Jakarta (ANTARA) – Health Minister Budi Gunadi Sadikin noted that Bali could become a location to develop the genomic data research center to boost health innovations, as part of efforts to create a healthier future generation.
“Bali has the quality and capability to build and prepare health infrastructures,” Sadikin said while delivering his remarks at the Tri Hita Kirana (THK) Forum Road to G20 event in Bali on Saturday (August 27).
Sadikin said, the COVID-19 pandemic had raised awareness on the need for robust and comprehensive health architecture to face emergencies and increasing preparedness to create a resilient society.
“The process towards this goal could begin by managing the hundreds of millions of genomic data collected during the pandemic,” he said.
According to him, the pandemic had presented Indonesia with an opportunity to manage hundreds of millions of genomic data that will be used as a research basis. The aim is to make health innovations so that the world will be more prepared to face future pandemics.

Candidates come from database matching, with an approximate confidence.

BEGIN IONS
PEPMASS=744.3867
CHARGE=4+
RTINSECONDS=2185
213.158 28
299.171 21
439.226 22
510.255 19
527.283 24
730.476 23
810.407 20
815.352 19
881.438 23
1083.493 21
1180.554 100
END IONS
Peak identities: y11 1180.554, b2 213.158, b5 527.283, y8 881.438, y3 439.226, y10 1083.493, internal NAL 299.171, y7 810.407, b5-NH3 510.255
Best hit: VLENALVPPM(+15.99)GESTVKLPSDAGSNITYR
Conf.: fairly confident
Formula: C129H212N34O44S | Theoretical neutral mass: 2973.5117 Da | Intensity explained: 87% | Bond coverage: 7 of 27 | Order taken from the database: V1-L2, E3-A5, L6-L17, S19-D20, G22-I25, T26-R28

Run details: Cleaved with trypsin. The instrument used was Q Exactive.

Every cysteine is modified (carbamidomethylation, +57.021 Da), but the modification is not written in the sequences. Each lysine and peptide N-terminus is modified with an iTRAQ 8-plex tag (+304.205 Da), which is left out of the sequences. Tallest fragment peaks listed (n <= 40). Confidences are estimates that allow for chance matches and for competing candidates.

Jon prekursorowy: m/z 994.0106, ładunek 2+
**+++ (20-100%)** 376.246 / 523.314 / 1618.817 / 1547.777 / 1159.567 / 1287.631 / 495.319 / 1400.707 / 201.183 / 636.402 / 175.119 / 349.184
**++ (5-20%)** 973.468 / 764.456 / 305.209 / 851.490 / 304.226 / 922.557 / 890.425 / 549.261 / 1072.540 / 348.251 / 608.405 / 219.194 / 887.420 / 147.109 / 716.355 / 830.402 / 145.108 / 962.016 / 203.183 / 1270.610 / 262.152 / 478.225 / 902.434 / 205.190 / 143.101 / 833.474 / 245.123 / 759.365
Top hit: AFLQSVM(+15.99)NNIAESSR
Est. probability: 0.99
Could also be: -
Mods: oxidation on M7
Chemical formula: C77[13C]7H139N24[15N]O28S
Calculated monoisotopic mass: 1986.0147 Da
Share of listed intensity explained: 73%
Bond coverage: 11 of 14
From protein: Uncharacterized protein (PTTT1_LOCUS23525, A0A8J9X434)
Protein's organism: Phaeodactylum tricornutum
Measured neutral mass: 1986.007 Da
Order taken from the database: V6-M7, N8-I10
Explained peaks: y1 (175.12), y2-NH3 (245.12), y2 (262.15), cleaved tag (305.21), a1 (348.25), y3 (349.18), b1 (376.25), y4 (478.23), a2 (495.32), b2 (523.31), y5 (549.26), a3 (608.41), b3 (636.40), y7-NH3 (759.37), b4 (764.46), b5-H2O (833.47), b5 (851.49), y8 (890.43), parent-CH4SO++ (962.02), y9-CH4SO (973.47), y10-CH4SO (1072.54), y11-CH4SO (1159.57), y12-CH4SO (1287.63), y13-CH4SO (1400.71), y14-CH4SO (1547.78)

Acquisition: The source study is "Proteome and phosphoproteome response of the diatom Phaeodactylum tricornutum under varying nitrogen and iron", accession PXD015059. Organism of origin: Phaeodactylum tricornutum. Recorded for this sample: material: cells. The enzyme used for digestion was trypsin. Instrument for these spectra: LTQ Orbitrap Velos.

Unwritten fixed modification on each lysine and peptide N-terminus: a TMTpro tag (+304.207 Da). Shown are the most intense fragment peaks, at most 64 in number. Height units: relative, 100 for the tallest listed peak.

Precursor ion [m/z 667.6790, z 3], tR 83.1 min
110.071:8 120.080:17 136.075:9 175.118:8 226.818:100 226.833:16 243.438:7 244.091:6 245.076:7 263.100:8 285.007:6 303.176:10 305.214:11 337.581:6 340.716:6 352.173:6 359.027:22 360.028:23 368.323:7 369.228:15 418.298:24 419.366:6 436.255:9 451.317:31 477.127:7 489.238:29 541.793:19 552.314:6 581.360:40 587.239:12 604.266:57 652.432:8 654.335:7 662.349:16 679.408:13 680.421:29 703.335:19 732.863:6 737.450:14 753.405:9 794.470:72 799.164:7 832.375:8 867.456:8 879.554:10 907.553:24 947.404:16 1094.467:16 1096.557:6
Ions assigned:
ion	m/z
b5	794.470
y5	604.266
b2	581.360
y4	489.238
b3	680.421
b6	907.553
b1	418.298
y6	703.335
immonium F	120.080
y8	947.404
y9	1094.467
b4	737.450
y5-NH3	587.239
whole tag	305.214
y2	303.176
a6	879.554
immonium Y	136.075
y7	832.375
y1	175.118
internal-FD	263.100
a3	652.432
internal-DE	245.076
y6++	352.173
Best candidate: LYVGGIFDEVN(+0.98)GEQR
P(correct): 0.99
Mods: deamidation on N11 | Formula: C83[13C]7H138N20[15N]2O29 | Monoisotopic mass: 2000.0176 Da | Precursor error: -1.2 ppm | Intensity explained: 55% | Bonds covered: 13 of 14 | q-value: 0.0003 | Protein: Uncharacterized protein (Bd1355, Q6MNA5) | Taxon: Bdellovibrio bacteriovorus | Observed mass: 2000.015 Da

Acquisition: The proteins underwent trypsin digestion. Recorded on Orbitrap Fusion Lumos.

“The development of this international (health) architecture center is in line with the Kerthi Bali economic roadmap conveyed by President Joko Widodo. The President emphasized the importance of economic diversification in Bali so that it does not only depend on the tourism sector,” he remarked.
To implement the Kerthi Bali economic roadmap, the Ministry of Health has made several efforts to process the genomic data, for example, build a genomic research center at Udayana University and held a meeting with East Venture to support bioresearch in Bali.
“To this end, we are opening opportunities for foreign companies to establish research centers and other investments in the health sector in Indonesia. However, the monetization must still be carried out in Indonesia and offer benefits to the community,” the minister said.
Director of Financial Engineering at MIT Sloan School of Management Andrew Lo emphasized that health is a global issue that need support from all stakeholders to handle it. Andrew noted that a bio fund of US$30 billion is needed to increase the scale of the impact and reduce financial risks. “It can be achieved with a blended finance scheme, namely using public funds as a catalyst to attract investment from private funding massively,” he said.